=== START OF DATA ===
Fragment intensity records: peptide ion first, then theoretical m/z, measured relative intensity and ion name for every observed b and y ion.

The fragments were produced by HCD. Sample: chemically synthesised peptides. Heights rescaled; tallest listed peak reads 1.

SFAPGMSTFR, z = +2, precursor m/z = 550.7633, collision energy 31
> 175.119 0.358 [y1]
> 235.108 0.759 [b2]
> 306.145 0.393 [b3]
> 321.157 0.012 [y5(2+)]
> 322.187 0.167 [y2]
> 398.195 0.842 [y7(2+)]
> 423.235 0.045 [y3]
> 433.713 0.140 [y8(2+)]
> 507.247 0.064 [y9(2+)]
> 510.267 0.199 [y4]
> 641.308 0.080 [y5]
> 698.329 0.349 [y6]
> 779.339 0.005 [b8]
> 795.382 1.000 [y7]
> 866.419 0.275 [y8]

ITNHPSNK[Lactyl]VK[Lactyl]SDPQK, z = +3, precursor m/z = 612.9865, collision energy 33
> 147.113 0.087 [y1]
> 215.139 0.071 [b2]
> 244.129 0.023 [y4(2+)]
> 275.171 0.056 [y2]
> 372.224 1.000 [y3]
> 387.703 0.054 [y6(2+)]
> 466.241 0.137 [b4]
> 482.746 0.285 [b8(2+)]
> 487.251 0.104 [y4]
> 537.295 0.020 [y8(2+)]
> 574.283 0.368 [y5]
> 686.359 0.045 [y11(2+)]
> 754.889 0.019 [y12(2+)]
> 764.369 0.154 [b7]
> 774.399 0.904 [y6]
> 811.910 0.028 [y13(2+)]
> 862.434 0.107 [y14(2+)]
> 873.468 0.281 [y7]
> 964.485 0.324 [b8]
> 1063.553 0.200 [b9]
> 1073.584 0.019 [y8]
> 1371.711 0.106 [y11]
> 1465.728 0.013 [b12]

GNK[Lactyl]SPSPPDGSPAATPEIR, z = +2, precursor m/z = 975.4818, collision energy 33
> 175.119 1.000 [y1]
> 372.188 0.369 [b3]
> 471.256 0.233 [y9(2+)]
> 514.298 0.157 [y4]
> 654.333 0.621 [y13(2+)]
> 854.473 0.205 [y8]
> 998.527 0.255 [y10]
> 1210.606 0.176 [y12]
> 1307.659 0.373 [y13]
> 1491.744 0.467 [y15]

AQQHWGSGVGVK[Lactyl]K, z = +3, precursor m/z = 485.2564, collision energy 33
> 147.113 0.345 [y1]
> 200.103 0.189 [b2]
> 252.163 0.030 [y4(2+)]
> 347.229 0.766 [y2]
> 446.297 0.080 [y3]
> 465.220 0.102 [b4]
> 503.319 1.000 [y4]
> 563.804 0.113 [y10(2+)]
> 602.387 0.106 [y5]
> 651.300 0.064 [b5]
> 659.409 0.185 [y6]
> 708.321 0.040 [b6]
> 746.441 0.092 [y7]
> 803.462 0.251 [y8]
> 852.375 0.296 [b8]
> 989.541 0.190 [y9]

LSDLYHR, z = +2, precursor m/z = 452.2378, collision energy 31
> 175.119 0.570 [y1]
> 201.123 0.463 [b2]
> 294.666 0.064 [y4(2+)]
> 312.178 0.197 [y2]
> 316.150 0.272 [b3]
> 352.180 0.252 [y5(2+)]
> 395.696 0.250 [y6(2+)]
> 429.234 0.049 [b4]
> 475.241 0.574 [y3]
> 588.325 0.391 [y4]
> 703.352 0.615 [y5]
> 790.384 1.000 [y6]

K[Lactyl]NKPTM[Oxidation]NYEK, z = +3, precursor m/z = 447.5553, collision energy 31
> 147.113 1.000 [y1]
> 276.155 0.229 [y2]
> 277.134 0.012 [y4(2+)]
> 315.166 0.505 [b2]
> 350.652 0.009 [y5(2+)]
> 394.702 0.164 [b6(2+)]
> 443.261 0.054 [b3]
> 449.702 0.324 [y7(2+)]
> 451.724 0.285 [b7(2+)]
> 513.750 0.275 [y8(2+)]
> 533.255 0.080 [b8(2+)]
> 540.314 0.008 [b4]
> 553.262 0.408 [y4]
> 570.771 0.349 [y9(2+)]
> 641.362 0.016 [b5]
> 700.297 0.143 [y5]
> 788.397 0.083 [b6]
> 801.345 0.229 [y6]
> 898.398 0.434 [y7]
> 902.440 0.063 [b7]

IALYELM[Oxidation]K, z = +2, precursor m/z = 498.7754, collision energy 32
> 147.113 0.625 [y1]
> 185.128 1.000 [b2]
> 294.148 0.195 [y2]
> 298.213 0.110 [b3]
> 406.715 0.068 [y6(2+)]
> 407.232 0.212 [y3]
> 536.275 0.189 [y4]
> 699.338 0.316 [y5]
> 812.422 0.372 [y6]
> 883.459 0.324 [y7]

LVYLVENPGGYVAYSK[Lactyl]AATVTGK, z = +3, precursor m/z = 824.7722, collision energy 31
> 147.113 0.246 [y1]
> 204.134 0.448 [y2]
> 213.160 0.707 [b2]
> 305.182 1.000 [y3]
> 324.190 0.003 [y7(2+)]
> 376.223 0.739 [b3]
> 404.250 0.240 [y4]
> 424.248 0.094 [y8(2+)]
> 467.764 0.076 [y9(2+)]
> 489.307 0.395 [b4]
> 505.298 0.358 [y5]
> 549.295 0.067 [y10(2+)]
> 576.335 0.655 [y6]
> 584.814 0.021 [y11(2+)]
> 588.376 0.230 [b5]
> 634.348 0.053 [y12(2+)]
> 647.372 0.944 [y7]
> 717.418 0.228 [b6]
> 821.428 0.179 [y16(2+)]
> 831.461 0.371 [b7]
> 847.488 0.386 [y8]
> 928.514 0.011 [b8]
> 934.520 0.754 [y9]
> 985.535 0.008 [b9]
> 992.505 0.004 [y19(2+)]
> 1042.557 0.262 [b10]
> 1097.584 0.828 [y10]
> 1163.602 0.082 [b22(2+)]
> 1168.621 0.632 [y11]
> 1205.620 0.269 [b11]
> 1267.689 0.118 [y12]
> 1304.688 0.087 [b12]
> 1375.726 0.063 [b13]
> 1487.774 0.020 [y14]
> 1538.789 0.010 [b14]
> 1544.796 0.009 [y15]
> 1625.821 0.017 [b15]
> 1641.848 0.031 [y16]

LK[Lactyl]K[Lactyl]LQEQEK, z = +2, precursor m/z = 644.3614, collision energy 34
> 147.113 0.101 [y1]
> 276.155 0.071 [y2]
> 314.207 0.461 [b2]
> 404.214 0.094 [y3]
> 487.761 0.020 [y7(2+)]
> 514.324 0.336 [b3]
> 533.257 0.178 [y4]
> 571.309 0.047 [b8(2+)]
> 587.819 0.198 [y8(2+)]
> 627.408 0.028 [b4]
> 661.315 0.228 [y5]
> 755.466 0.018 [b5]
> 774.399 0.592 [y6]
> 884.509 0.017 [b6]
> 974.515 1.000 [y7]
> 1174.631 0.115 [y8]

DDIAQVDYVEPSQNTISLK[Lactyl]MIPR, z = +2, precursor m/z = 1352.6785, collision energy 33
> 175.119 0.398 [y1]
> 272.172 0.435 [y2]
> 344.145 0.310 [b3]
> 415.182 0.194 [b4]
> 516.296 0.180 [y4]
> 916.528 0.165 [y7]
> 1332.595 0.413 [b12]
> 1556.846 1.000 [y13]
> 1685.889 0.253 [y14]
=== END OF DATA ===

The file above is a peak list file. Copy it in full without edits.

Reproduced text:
Fragment intensity records: peptide ion first, then theoretical m/z, measured relative intensity and ion name for every observed b and y ion.

The fragments were produced by HCD. Sample: chemically synthesised peptides. Heights rescaled; tallest listed peak reads 1.

SFAPGMSTFR, z = +2, precursor m/z = 550.7633, collision energy 31
> 175.119 0.358 [y1]
> 235.108 0.759 [b2]
> 306.145 0.393 [b3]
> 321.157 0.012 [y5(2+)]
> 322.187 0.167 [y2]
> 398.195 0.842 [y7(2+)]
> 423.235 0.045 [y3]
> 433.713 0.140 [y8(2+)]
> 507.247 0.064 [y9(2+)]
> 510.267 0.199 [y4]
> 641.308 0.080 [y5]
> 698.329 0.349 [y6]
> 779.339 0.005 [b8]
> 795.382 1.000 [y7]
> 866.419 0.275 [y8]

ITNHPSNK[Lactyl]VK[Lactyl]SDPQK, z = +3, precursor m/z = 612.9865, collision energy 33
> 147.113 0.087 [y1]
> 215.139 0.071 [b2]
> 244.129 0.023 [y4(2+)]
> 275.171 0.056 [y2]
> 372.224 1.000 [y3]
> 387.703 0.054 [y6(2+)]
> 466.241 0.137 [b4]
> 482.746 0.285 [b8(2+)]
> 487.251 0.104 [y4]
> 537.295 0.020 [y8(2+)]
> 574.283 0.368 [y5]
> 686.359 0.045 [y11(2+)]
> 754.889 0.019 [y12(2+)]
> 764.369 0.154 [b7]
> 774.399 0.904 [y6]
> 811.910 0.028 [y13(2+)]
> 862.434 0.107 [y14(2+)]
> 873.468 0.281 [y7]
> 964.485 0.324 [b8]
> 1063.553 0.200 [b9]
> 1073.584 0.019 [y8]
> 1371.711 0.106 [y11]
> 1465.728 0.013 [b12]

GNK[Lactyl]SPSPPDGSPAATPEIR, z = +2, precursor m/z = 975.4818, collision energy 33
> 175.119 1.000 [y1]
> 372.188 0.369 [b3]
> 471.256 0.233 [y9(2+)]
> 514.298 0.157 [y4]
> 654.333 0.621 [y13(2+)]
> 854.473 0.205 [y8]
> 998.527 0.255 [y10]
> 1210.606 0.176 [y12]
> 1307.659 0.373 [y13]
> 1491.744 0.467 [y15]

AQQHWGSGVGVK[Lactyl]K, z = +3, precursor m/z = 485.2564, collision energy 33
> 147.113 0.345 [y1]
> 200.103 0.189 [b2]
> 252.163 0.030 [y4(2+)]
> 347.229 0.766 [y2]
> 446.297 0.080 [y3]
> 465.220 0.102 [b4]
> 503.319 1.000 [y4]
> 563.804 0.113 [y10(2+)]
> 602.387 0.106 [y5]
> 651.300 0.064 [b5]
> 659.409 0.185 [y6]
> 708.321 0.040 [b6]
> 746.441 0.092 [y7]
> 803.462 0.251 [y8]
> 852.375 0.296 [b8]
> 989.541 0.190 [y9]

LSDLYHR, z = +2, precursor m/z = 452.2378, collision energy 31
> 175.119 0.570 [y1]
> 201.123 0.463 [b2]
> 294.666 0.064 [y4(2+)]
> 312.178 0.197 [y2]
> 316.150 0.272 [b3]
> 352.180 0.252 [y5(2+)]
> 395.696 0.250 [y6(2+)]
> 429.234 0.049 [b4]
> 475.241 0.574 [y3]
> 588.325 0.391 [y4]
> 703.352 0.615 [y5]
> 790.384 1.000 [y6]

K[Lactyl]NKPTM[Oxidation]NYEK, z = +3, precursor m/z = 447.5553, collision energy 31
> 147.113 1.000 [y1]
> 276.155 0.229 [y2]
> 277.134 0.012 [y4(2+)]
> 315.166 0.505 [b2]
> 350.652 0.009 [y5(2+)]
> 394.702 0.164 [b6(2+)]
> 443.261 0.054 [b3]
> 449.702 0.324 [y7(2+)]
> 451.724 0.285 [b7(2+)]
> 513.750 0.275 [y8(2+)]
> 533.255 0.080 [b8(2+)]
> 540.314 0.008 [b4]
> 553.262 0.408 [y4]
> 570.771 0.349 [y9(2+)]
> 641.362 0.016 [b5]
> 700.297 0.143 [y5]
> 788.397 0.083 [b6]
> 801.345 0.229 [y6]
> 898.398 0.434 [y7]
> 902.440 0.063 [b7]

IALYELM[Oxidation]K, z = +2, precursor m/z = 498.7754, collision energy 32
> 147.113 0.625 [y1]
> 185.128 1.000 [b2]
> 294.148 0.195 [y2]
> 298.213 0.110 [b3]
> 406.715 0.068 [y6(2+)]
> 407.232 0.212 [y3]
> 536.275 0.189 [y4]
> 699.338 0.316 [y5]
> 812.422 0.372 [y6]
> 883.459 0.324 [y7]

LVYLVENPGGYVAYSK[Lactyl]AATVTGK, z = +3, precursor m/z = 824.7722, collision energy 31
> 147.113 0.246 [y1]
> 204.134 0.448 [y2]
> 213.160 0.707 [b2]
> 305.182 1.000 [y3]
> 324.190 0.003 [y7(2+)]
> 376.223 0.739 [b3]
> 404.250 0.240 [y4]
> 424.248 0.094 [y8(2+)]
> 467.764 0.076 [y9(2+)]
> 489.307 0.395 [b4]
> 505.298 0.358 [y5]
> 549.295 0.067 [y10(2+)]
> 576.335 0.655 [y6]
> 584.814 0.021 [y11(2+)]
> 588.376 0.230 [b5]
> 634.348 0.053 [y12(2+)]
> 647.372 0.944 [y7]
> 717.418 0.228 [b6]
> 821.428 0.179 [y16(2+)]
> 831.461 0.371 [b7]
> 847.488 0.386 [y8]
> 928.514 0.011 [b8]
> 934.520 0.754 [y9]
> 985.535 0.008 [b9]
> 992.505 0.004 [y19(2+)]
> 1042.557 0.262 [b10]
> 1097.584 0.828 [y10]
> 1163.602 0.082 [b22(2+)]
> 1168.621 0.632 [y11]
> 1205.620 0.269 [b11]
> 1267.689 0.118 [y12]
> 1304.688 0.087 [b12]
> 1375.726 0.063 [b13]
> 1487.774 0.020 [y14]
> 1538.789 0.010 [b14]
> 1544.796 0.009 [y15]
> 1625.821 0.017 [b15]
> 1641.848 0.031 [y16]

LK[Lactyl]K[Lactyl]LQEQEK, z = +2, precursor m/z = 644.3614, collision energy 34
> 147.113 0.101 [y1]
> 276.155 0.071 [y2]
> 314.207 0.461 [b2]
> 404.214 0.094 [y3]
> 487.761 0.020 [y7(2+)]
> 514.324 0.336 [b3]
> 533.257 0.178 [y4]
> 571.309 0.047 [b8(2+)]
> 587.819 0.198 [y8(2+)]
> 627.408 0.028 [b4]
> 661.315 0.228 [y5]
> 755.466 0.018 [b5]
> 774.399 0.592 [y6]
> 884.509 0.017 [b6]
> 974.515 1.000 [y7]
> 1174.631 0.115 [y8]

DDIAQVDYVEPSQNTISLK[Lactyl]MIPR, z = +2, precursor m/z = 1352.6785, collision energy 33
> 175.119 0.398 [y1]
> 272.172 0.435 [y2]
> 344.145 0.310 [b3]
> 415.182 0.194 [b4]
> 516.296 0.180 [y4]
> 916.528 0.165 [y7]
> 1332.595 0.413 [b12]
> 1556.846 1.000 [y13]
> 1685.889 0.253 [y14]